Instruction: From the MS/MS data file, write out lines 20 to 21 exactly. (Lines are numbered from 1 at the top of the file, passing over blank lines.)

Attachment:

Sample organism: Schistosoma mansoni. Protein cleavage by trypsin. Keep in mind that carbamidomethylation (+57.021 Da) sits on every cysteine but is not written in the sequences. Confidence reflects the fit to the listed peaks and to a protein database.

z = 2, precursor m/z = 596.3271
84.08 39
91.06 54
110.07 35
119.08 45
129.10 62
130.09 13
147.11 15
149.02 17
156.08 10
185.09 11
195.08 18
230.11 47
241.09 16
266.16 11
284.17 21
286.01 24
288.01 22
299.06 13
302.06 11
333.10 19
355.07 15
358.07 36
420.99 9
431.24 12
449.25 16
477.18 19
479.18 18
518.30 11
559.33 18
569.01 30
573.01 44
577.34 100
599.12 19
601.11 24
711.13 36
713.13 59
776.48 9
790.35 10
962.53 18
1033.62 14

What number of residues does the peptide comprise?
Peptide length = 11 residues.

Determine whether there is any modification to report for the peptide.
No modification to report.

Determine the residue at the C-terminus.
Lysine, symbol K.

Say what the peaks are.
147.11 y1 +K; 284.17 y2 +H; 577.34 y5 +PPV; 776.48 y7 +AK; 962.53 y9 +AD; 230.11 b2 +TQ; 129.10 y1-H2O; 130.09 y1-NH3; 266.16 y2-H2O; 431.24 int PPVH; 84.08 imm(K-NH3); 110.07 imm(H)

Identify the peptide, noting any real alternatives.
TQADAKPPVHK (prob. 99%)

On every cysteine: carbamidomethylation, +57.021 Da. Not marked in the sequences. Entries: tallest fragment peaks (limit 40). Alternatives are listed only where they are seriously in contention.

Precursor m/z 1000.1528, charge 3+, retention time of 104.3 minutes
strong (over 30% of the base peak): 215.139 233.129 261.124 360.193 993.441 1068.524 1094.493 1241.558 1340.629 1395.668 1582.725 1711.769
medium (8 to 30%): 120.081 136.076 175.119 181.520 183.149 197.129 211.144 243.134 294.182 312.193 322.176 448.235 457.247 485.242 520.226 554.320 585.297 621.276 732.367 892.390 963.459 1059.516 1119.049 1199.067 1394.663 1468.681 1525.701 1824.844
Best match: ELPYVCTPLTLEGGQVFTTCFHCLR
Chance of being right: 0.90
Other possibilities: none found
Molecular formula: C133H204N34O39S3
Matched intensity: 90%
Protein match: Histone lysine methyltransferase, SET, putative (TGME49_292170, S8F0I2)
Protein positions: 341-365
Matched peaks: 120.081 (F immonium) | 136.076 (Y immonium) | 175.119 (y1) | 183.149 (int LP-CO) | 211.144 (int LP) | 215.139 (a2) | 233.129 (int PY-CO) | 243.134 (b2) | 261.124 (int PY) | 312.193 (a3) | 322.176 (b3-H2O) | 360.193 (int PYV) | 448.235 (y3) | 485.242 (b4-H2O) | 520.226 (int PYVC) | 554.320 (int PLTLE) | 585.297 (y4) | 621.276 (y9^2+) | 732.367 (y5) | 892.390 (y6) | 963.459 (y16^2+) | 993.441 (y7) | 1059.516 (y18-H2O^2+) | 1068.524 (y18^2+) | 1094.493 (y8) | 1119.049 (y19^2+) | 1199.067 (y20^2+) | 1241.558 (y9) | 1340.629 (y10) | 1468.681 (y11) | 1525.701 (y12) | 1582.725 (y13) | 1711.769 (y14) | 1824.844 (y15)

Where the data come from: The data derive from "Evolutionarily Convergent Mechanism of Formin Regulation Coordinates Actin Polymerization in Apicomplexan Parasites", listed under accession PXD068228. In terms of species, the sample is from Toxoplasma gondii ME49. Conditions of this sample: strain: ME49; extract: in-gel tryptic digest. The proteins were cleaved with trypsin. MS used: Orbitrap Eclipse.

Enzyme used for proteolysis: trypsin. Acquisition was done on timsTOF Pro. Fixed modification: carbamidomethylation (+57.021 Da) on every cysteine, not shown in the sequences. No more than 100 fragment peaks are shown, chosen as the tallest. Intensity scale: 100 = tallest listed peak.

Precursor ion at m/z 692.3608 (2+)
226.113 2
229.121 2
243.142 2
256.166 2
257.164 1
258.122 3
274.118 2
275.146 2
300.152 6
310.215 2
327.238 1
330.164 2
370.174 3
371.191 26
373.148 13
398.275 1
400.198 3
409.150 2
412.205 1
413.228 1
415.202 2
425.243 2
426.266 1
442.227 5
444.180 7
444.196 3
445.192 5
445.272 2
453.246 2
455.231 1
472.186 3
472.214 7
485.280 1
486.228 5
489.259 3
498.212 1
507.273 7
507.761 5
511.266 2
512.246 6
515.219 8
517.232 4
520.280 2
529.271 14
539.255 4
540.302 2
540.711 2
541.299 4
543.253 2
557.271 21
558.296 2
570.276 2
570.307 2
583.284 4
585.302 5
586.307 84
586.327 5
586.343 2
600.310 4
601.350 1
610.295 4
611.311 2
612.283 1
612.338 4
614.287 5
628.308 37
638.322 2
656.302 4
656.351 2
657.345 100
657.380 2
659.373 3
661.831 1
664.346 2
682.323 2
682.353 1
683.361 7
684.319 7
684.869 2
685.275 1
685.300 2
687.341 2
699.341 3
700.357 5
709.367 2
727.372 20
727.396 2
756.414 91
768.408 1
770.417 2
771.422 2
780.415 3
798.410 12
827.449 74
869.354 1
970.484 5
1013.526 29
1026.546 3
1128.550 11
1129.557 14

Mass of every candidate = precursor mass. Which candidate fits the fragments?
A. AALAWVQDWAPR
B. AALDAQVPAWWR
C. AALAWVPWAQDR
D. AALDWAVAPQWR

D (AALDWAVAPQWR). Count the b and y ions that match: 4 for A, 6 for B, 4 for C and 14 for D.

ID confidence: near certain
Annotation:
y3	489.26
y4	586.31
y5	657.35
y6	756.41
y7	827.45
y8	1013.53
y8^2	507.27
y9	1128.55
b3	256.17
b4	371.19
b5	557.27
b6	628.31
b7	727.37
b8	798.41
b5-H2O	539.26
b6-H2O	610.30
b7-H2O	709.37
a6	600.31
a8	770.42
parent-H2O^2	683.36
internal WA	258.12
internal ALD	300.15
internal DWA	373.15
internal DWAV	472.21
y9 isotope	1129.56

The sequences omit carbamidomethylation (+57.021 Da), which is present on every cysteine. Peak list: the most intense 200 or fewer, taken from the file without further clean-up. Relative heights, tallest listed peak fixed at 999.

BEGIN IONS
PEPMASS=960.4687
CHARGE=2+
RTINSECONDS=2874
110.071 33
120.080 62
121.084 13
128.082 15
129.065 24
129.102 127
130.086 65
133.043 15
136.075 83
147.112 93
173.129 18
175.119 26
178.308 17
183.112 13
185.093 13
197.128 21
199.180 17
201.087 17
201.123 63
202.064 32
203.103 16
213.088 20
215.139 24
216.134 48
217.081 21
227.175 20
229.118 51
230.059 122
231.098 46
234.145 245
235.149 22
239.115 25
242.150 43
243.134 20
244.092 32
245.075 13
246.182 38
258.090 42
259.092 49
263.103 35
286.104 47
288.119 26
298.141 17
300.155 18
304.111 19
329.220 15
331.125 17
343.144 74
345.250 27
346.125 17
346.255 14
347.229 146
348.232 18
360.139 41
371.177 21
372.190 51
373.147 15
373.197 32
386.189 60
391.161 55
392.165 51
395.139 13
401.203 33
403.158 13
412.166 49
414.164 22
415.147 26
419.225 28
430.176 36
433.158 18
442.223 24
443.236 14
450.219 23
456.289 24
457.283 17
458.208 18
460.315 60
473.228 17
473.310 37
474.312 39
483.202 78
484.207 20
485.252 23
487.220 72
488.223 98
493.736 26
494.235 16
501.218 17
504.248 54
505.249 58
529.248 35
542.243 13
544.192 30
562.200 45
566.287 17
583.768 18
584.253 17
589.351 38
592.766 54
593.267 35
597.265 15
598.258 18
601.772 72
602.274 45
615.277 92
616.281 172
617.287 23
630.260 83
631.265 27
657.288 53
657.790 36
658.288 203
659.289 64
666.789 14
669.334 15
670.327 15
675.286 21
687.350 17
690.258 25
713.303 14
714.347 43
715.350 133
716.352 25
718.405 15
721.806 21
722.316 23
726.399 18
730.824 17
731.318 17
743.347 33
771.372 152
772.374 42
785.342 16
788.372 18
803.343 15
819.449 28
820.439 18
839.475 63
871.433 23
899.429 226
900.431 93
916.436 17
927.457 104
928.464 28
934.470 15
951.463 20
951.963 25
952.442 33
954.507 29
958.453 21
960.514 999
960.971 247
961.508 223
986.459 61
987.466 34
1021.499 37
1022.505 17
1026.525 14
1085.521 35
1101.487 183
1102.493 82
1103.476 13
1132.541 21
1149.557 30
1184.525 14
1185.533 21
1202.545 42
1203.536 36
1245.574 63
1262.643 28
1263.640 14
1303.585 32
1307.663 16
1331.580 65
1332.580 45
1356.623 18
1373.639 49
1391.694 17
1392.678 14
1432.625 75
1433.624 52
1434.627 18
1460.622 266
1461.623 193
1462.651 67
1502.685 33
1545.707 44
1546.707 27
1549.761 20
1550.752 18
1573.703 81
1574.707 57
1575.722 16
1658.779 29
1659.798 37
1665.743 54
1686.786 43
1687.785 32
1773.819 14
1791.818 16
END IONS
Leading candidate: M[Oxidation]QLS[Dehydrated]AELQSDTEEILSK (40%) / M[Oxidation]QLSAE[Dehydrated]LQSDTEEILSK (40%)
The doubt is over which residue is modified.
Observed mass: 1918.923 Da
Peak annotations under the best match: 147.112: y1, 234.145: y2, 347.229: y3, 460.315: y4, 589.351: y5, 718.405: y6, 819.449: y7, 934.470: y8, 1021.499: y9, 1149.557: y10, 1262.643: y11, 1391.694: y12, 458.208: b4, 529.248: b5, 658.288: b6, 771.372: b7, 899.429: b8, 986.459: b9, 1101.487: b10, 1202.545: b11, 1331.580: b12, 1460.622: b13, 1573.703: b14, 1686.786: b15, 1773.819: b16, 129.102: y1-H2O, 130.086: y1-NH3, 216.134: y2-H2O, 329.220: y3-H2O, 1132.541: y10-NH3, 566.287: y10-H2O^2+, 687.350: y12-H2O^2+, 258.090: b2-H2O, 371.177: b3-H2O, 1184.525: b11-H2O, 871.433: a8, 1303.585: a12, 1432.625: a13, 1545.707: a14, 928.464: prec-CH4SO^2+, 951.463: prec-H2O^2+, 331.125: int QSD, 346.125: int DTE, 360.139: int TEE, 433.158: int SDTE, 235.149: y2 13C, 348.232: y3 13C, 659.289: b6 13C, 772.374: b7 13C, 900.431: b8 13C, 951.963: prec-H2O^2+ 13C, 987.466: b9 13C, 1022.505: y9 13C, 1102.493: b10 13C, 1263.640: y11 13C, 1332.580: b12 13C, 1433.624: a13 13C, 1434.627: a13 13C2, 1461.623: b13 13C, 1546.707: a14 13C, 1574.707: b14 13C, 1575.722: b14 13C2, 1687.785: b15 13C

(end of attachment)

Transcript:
299.06 13
302.06 11